I am beyond excited to share with you my week in New Orleans. I had never been, but it was always on my short list of places I had always wanted to visit. I was invited by the New Orleans Convention and Visitor’s Bureau to come out and check out their town. I couldn’t be more humbled.
I had an idea of what New Orleans was like, but once I got there, it was different than I expected and completely blew my expectations and I truly fell in love. The history, the charm, the people, the architecture. I can honestly say that I am already looking to book another trip back.
I was invited to check out the town with a few other bloggers. We had a few tours of the city, and with this post, I wanted to take you on a tour of the buildings, share a bit of history and show you some fantastic sights.
Canal Street. The main street that separates the French side (where the French settlers settled) of New Orleans from the English side (where the English settled. You can tell which side you are on by reading the name of the streets. The French side has French named streets and the English are English named streets.
This building is the place of Antoine’s. It is a restaurant that has been in the same family for over 100 years. It is supposed to be one of the best restaurants in New Orleans. It would have to be good to stay in the family for that long. Definitely on my list when I go back.
We went inside the Mazarin hotel to go to the very top to take some pictures of the French Quarter. This new hotel used to be The Saint Louis Hotel back in the 1800’s. Unfortunately, it started to get old and decay so they tore it down. That is when New Orleans city decided they needed to start a historical society and start preserving old buildings.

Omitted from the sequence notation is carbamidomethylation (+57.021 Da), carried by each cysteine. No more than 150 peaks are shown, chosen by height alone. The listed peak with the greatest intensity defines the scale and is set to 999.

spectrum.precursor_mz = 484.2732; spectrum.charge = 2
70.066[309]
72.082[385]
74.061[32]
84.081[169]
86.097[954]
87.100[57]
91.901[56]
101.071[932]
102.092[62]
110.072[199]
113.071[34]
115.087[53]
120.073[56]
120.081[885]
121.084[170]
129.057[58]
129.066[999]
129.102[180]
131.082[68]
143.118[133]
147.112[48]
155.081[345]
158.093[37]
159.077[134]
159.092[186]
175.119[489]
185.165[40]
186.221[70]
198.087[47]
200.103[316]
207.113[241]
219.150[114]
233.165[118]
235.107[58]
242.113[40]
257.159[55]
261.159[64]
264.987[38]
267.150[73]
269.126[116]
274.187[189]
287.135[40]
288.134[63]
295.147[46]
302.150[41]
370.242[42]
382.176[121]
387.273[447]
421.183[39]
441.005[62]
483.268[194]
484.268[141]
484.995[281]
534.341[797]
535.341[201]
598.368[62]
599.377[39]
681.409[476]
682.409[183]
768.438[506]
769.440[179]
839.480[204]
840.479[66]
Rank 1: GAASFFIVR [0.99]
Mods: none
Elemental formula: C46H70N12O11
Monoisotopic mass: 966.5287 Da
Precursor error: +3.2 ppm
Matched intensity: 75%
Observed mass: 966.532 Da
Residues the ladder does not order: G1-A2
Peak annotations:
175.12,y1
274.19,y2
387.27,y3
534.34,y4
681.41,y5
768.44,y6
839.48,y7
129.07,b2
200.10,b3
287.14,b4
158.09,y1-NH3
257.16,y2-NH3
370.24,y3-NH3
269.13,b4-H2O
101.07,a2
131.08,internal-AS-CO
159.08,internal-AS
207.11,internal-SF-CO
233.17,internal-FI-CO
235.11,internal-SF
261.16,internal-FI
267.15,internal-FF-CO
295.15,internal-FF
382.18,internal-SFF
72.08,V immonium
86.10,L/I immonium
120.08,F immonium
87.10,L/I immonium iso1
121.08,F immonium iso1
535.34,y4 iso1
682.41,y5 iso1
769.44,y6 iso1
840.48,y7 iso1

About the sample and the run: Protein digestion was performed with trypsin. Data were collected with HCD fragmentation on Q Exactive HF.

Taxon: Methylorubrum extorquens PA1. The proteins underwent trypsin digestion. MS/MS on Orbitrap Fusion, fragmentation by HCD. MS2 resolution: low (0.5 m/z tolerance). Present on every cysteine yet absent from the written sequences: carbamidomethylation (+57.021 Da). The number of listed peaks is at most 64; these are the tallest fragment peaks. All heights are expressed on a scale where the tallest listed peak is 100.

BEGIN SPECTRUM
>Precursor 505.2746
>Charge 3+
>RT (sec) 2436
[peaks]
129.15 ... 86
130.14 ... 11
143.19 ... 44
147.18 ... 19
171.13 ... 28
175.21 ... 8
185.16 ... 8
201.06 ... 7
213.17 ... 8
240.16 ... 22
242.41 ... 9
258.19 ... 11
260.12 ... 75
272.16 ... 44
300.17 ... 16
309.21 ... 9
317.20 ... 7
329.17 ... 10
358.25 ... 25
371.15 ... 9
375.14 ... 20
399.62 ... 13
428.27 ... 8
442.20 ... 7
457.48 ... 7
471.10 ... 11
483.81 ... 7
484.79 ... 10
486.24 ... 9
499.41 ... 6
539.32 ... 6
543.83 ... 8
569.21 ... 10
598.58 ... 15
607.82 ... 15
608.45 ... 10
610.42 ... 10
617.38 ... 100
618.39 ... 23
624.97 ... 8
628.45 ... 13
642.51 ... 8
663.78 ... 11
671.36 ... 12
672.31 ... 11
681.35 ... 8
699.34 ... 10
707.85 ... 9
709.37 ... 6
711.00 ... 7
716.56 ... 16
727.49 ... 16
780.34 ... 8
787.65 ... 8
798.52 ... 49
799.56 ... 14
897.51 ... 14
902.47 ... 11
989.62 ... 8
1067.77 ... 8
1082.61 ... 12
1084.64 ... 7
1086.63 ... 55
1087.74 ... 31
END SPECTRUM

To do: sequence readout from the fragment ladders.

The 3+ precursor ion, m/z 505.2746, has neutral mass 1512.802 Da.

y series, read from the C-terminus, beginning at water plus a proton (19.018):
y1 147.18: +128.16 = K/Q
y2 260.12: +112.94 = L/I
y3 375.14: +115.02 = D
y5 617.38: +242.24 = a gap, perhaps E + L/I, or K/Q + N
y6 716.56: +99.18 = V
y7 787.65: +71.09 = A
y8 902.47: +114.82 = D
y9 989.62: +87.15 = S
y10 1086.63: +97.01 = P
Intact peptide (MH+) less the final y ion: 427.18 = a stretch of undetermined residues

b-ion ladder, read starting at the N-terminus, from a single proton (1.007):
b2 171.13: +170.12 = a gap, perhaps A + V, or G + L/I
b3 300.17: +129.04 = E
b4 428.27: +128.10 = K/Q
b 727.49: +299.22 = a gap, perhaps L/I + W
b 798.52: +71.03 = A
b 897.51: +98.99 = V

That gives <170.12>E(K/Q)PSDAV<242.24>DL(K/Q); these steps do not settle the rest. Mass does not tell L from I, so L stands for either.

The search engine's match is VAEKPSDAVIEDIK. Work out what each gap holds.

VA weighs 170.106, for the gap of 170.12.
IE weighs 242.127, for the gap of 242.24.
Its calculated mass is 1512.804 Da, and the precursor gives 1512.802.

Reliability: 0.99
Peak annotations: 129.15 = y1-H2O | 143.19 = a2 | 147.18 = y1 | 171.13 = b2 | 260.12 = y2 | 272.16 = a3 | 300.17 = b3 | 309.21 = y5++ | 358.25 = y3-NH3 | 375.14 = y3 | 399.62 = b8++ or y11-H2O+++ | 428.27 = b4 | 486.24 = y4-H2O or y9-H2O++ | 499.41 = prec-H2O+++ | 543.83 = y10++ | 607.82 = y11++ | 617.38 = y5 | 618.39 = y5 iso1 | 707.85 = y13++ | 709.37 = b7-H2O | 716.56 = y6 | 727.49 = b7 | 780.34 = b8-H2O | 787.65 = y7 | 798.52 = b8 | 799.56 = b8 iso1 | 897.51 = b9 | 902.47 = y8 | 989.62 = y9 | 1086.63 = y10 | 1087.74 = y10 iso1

Looking down on Jackson Square founded by the French in 1718. In the 1850’s, Baroness Michaela Pontalba, daughter of the Spanish official Almonaster, inherited her father’s estate and fortune. A Spanish tradition was to give your inheritance to your smartest child, not just your first-born son. Michaela saw that Jackson Square was in disrepair and wanted to bring it back to life. She oversaw the construction of two apartment buildings flanking the main square and built a garden. Continuing today, Jackson Square hosts entertainers, street performers and musicians.
I was lucky enough to be invited to go on this amazing trip with some fabulous fellow bloggers. I could not have done a better job of finding some wonderful women to spend this week with. From left to right: Melody from her blog Being Melody. Camille from her blog My Mommy Style. Me. Becky from her blog The Cookie Rookie. Elise from WTFab. (Not shown) Annetta from her blog The Wanderlust Kitchen. These ladies are all so talented and you should check them out. You will want to bookmark their websites and I know you will be thanking me later.
Spanish architecture with the colors and the arched doorways.
This is Saint Louis Cathedral. It is the center of the French Quarter and is the oldest cathedral in North America. Founded as a Catholic parish in 1720.
Court of the Two Sisters is a now a restaurant. The building has been around since 1832 and has been the residence to many prestigious people from governors to bank presidents. In 1886 two sisters set up shop to sell costumes and gowns to the rich women of New Orleans for Mardi Gras and other major events.